Dynasties are like relationships. You don’t realize it’s over until it’s too late.
We saw it happen with the Giants, who seemed destined to stay atop the major leagues for years to come, following three championships in five years. Young, homegrown talent up and down the lineup. Same on the mound. It sure felt like it would last forever. But it didn’t. (Of course, they finally bounced back this past summer, winning a remarkable 107 regular season games and revisiting the postseason.)
The Harbaugh Niners were no dynasty, but they had the makings of one. Those teams were stacked two-deep at almost every position, with draft picks stockpiled for years to come. But they shot to the top, then fizzled quick. Again, the rebuild took longer than anyone wanted, but the 49ers are back in striking position.
Now, the Warriors find themselves staring down Father Time, who remains undefeated, untested and untried. This was one of the greatest dynasties in NBA history. Arguably the second best in Bay Area history, behind the Bill Walsh Niners. But after winning three championships in five years, they’ve suffered two seasons of epic interruptus and it’s hard to say if the magic is coming back.
It sure looked like it for a minute. Eleven minutes to be exact. That’s how long Steph Curry, Draymond Green and Klay Thompson were able to play together in a game last week. It was the first time the big three had done so in nearly three years. And the results were indeed magical. Back-door cuts. Smart screens. Drained shots and high fives. If you closed your eyes, it could’ve been 2017.
But it’s not. It’s 2022. The fellas are older. Just ask their bodies. Curry, who’s been relatively indestructible for years after suffering ankle issues early in his career, went down with a strained ligament in his left foot. And all that looked golden turned sour.
It’s anyone’s guess if the two-time MVP will return for the playoffs. And if he does, will his mobility be hampered? Curry’s optimistic, but that’s his nature. He’s also bummed, which is rare.
“It was a rough 48 hours, just thinking about that when I got hurt,” said Curry this week. “It’s been a 1,005 days since me, Klay and Draymond have played. We were all, ‘Oh, that’s great. We’re all back together.’ … Then I get hurt. So, it’s frustrating for sure.”
Curry acknowledged that he and his championship compadres have been struggling to stay healthy, each enduring a variety of injuries. But that doesn’t mean all is lost. These men are champions for a reason, and Curry believes in his crew.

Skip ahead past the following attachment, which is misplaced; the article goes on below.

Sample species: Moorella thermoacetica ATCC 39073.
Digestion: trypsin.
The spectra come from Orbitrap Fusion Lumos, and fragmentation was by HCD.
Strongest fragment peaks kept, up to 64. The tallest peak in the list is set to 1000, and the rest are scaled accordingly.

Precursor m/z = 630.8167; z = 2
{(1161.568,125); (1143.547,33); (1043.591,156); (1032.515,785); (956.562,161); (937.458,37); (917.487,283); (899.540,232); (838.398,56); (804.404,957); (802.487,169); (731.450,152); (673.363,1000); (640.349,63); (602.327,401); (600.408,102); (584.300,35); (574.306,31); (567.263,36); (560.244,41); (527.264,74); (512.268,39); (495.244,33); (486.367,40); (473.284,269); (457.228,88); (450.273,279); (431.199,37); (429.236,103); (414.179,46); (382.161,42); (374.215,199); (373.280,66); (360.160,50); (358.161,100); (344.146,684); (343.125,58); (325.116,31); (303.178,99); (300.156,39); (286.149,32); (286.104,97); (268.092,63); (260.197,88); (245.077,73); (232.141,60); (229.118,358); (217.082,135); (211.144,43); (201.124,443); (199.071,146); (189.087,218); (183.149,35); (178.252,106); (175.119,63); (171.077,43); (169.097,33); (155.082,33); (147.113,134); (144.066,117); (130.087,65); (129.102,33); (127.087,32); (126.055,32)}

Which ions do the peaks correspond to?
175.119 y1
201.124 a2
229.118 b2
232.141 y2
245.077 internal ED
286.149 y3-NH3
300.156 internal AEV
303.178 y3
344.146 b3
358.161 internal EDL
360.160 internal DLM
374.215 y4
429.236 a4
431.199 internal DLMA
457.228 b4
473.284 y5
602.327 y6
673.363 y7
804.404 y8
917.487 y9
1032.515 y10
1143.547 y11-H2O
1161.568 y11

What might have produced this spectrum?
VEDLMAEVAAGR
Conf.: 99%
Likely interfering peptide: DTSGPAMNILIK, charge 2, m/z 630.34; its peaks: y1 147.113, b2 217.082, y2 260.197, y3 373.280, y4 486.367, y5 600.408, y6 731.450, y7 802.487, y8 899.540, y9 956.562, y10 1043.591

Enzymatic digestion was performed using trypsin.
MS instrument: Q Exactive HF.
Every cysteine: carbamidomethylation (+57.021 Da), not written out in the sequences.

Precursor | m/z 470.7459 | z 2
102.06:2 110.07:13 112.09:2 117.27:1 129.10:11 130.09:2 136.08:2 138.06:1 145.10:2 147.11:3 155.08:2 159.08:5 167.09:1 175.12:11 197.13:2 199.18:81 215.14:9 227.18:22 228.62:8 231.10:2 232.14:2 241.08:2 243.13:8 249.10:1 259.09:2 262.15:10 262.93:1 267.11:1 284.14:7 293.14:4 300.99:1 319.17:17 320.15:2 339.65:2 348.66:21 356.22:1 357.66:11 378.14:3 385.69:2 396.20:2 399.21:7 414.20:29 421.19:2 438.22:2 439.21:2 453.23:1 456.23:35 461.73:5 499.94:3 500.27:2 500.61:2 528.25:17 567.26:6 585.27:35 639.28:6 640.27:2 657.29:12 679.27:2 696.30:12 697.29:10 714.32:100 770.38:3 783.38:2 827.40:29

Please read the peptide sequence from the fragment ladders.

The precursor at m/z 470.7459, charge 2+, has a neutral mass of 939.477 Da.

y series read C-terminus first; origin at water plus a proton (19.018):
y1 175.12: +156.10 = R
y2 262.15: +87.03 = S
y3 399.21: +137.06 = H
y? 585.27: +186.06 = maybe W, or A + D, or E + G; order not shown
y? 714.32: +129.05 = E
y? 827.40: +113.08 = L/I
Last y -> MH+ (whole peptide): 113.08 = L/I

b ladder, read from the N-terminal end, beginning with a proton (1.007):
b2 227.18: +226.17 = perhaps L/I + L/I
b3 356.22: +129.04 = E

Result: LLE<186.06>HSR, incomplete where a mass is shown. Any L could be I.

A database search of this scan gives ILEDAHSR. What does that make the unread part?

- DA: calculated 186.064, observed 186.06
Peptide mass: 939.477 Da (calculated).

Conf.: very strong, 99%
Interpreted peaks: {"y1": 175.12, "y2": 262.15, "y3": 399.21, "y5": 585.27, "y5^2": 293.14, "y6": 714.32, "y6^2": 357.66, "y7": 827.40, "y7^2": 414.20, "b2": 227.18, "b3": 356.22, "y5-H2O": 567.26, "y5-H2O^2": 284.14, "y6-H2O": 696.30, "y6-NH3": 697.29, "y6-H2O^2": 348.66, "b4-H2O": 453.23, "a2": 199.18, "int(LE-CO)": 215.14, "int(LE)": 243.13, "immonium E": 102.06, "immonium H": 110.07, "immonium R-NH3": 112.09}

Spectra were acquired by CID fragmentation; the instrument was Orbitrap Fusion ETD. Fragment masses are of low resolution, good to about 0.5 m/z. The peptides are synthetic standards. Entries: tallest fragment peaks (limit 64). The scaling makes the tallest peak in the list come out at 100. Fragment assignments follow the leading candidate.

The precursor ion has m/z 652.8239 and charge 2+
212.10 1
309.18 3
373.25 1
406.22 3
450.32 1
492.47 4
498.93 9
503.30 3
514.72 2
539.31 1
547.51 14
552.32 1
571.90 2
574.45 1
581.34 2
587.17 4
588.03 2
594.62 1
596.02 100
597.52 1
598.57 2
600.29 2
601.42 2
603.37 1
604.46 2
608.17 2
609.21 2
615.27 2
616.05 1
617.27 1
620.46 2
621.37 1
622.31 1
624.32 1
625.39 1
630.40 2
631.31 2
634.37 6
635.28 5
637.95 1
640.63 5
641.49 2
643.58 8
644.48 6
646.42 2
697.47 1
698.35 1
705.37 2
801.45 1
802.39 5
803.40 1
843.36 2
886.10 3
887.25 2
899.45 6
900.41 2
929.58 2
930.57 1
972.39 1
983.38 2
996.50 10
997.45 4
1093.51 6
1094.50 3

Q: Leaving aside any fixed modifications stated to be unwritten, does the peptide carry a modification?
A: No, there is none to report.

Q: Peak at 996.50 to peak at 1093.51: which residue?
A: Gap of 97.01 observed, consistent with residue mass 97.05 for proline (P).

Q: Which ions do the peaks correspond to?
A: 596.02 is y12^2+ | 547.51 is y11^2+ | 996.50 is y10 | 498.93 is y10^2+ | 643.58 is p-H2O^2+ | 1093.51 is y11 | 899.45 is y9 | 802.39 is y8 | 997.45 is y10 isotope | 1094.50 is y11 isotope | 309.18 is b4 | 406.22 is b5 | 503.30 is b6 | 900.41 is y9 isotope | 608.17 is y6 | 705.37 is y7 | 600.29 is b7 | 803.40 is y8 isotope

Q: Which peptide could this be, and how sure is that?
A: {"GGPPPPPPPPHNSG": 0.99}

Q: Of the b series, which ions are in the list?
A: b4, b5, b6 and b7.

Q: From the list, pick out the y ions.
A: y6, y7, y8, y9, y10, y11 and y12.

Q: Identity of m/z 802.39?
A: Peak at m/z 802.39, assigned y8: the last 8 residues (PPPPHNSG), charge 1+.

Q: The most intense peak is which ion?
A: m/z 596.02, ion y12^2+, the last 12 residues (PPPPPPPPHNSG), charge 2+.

“We’ve all been in our own kind of rehab journeys, and injuries, trying to get back out there on the floor,” he said. “What I have confidence in is that we know each other so well (that) when we do get healthy, we can pick up wherever we left off and understand how to be effective.”
Throw in the fact that second-year center James Wiseman has suffered another setback to his own knee rehabilitation, what looked to be a very bright scenario just one week ago has certainly turned dark.
Consider these numbers. So far this season, Curry has missed seven games. Golden State went 2–5. Over the past three campaigns, the Warriors went 18–58 without Curry. Over the course of his career, the team is just 61–125 when he doesn’t suit up.
Head coach Steve Kerr will have to mix and match his lineups over the last 10 games of the season to see what works, hopefully retaining intensity and playoff ranking, which is currently third in the Western Conference. He wasn’t too pleased with the team’s effort after a loss to the Spurs Sunday night.
“We have to understand we’re undermanned,” said Kerr, who was steaming after two ridiculous calls at the end of the game basically handed San Antonio the win. “There’s got to be a sense of urgency. There’s got to be a sense of competitive fight that we take to the other team … from the start.”
You don’t have to worry about that when Green’s on the court. Even after Curry got injured last week, he guaranteed the Warriors would win a championship. You gotta love the guy for his heart and soul. He should keep the team on point while No. 30 is out.
“It’s a great test for our guys to finish the season strong,” said Curry, who hopes to be back for the first game of the playoffs. “Whenever I can get back out there, hopefully it’s a smooth transition. I like the thought of where we’re at when we’re healthy. Hopefully we’ll have fresh legs, and bodies and minds to take on that playoff chase.”
We’ll see. The clock is ticking.
Editor’s note: The Arena, a column from The Examiner’s Al Saracevic, explores San Francisco’s playing field, from politics and technology to sports and culture. Send your tips, quips and quotes to firstname.lastname@example.org.